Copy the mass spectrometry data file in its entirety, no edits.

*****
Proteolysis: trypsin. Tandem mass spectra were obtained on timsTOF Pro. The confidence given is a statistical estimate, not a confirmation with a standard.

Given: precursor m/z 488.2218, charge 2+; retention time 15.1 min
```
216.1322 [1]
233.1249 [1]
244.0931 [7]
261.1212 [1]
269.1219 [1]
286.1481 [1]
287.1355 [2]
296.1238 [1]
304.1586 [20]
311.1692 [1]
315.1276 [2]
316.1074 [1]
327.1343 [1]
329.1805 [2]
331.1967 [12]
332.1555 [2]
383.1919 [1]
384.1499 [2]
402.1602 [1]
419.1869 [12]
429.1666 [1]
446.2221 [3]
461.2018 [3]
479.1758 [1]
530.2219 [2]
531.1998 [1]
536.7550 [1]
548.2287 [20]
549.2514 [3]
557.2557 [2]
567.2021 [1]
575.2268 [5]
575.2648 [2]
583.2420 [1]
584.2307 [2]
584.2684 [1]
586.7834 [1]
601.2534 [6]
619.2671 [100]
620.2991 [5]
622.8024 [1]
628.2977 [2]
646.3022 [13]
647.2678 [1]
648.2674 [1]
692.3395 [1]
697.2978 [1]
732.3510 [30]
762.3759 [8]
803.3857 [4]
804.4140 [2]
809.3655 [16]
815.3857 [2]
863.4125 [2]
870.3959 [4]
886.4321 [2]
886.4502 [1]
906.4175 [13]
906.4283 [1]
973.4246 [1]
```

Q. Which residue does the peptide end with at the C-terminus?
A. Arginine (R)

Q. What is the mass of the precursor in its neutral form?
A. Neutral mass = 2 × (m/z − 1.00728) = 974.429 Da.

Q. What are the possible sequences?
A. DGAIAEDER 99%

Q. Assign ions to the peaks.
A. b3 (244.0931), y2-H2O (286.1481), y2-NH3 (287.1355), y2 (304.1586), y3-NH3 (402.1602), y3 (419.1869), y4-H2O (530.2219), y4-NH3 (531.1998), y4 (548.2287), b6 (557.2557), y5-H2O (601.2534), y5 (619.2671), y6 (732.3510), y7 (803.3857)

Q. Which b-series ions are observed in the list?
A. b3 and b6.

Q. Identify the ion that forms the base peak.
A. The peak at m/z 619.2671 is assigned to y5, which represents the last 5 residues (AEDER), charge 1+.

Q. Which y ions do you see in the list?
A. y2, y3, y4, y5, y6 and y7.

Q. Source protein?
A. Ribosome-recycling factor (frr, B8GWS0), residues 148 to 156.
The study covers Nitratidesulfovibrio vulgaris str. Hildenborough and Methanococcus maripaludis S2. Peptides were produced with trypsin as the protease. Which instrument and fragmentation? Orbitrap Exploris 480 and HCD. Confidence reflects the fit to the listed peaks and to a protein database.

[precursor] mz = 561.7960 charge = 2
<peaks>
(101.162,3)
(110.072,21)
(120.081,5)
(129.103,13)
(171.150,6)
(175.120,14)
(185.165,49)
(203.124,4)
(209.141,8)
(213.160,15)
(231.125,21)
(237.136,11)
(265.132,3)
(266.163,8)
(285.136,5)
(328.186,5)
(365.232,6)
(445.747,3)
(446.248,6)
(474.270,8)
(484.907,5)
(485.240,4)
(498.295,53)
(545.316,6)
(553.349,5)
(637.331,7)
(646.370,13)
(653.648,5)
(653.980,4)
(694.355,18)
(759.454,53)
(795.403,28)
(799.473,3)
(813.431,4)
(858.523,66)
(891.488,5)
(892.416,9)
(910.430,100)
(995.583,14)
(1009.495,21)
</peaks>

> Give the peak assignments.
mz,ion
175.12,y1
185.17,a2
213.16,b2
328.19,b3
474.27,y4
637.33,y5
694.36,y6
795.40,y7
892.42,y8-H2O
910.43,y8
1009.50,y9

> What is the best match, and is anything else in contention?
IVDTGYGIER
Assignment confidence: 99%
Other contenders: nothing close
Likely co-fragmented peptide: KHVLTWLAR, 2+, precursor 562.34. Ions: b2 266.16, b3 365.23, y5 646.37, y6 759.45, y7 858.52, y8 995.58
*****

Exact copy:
Proteolysis: trypsin. Tandem mass spectra were obtained on timsTOF Pro. The confidence given is a statistical estimate, not a confirmation with a standard.

Given: precursor m/z 488.2218, charge 2+; retention time 15.1 min
```
216.1322 [1]
233.1249 [1]
244.0931 [7]
261.1212 [1]
269.1219 [1]
286.1481 [1]
287.1355 [2]
296.1238 [1]
304.1586 [20]
311.1692 [1]
315.1276 [2]
316.1074 [1]
327.1343 [1]
329.1805 [2]
331.1967 [12]
332.1555 [2]
383.1919 [1]
384.1499 [2]
402.1602 [1]
419.1869 [12]
429.1666 [1]
446.2221 [3]
461.2018 [3]
479.1758 [1]
530.2219 [2]
531.1998 [1]
536.7550 [1]
548.2287 [20]
549.2514 [3]
557.2557 [2]
567.2021 [1]
575.2268 [5]
575.2648 [2]
583.2420 [1]
584.2307 [2]
584.2684 [1]
586.7834 [1]
601.2534 [6]
619.2671 [100]
620.2991 [5]
622.8024 [1]
628.2977 [2]
646.3022 [13]
647.2678 [1]
648.2674 [1]
692.3395 [1]
697.2978 [1]
732.3510 [30]
762.3759 [8]
803.3857 [4]
804.4140 [2]
809.3655 [16]
815.3857 [2]
863.4125 [2]
870.3959 [4]
886.4321 [2]
886.4502 [1]
906.4175 [13]
906.4283 [1]
973.4246 [1]
```

Q. Which residue does the peptide end with at the C-terminus?
A. Arginine (R)

Q. What is the mass of the precursor in its neutral form?
A. Neutral mass = 2 × (m/z − 1.00728) = 974.429 Da.

Q. What are the possible sequences?
A. DGAIAEDER 99%

Q. Assign ions to the peaks.
A. b3 (244.0931), y2-H2O (286.1481), y2-NH3 (287.1355), y2 (304.1586), y3-NH3 (402.1602), y3 (419.1869), y4-H2O (530.2219), y4-NH3 (531.1998), y4 (548.2287), b6 (557.2557), y5-H2O (601.2534), y5 (619.2671), y6 (732.3510), y7 (803.3857)

Q. Which b-series ions are observed in the list?
A. b3 and b6.

Q. Identify the ion that forms the base peak.
A. The peak at m/z 619.2671 is assigned to y5, which represents the last 5 residues (AEDER), charge 1+.

Q. Which y ions do you see in the list?
A. y2, y3, y4, y5, y6 and y7.

Q. Source protein?
A. Ribosome-recycling factor (frr, B8GWS0), residues 148 to 156.
The study covers Nitratidesulfovibrio vulgaris str. Hildenborough and Methanococcus maripaludis S2. Peptides were produced with trypsin as the protease. Which instrument and fragmentation? Orbitrap Exploris 480 and HCD. Confidence reflects the fit to the listed peaks and to a protein database.

[precursor] mz = 561.7960 charge = 2
<peaks>
(101.162,3)
(110.072,21)
(120.081,5)
(129.103,13)
(171.150,6)
(175.120,14)
(185.165,49)
(203.124,4)
(209.141,8)
(213.160,15)
(231.125,21)
(237.136,11)
(265.132,3)
(266.163,8)
(285.136,5)
(328.186,5)
(365.232,6)
(445.747,3)
(446.248,6)
(474.270,8)
(484.907,5)
(485.240,4)
(498.295,53)
(545.316,6)
(553.349,5)
(637.331,7)
(646.370,13)
(653.648,5)
(653.980,4)
(694.355,18)
(759.454,53)
(795.403,28)
(799.473,3)
(813.431,4)
(858.523,66)
(891.488,5)
(892.416,9)
(910.430,100)
(995.583,14)
(1009.495,21)
</peaks>

> Give the peak assignments.
mz,ion
175.12,y1
185.17,a2
213.16,b2
328.19,b3
474.27,y4
637.33,y5
694.36,y6
795.40,y7
892.42,y8-H2O
910.43,y8
1009.50,y9

> What is the best match, and is anything else in contention?
IVDTGYGIER
Assignment confidence: 99%
Other contenders: nothing close
Likely co-fragmented peptide: KHVLTWLAR, 2+, precursor 562.34. Ions: b2 266.16, b3 365.23, y5 646.37, y6 759.45, y7 858.52, y8 995.58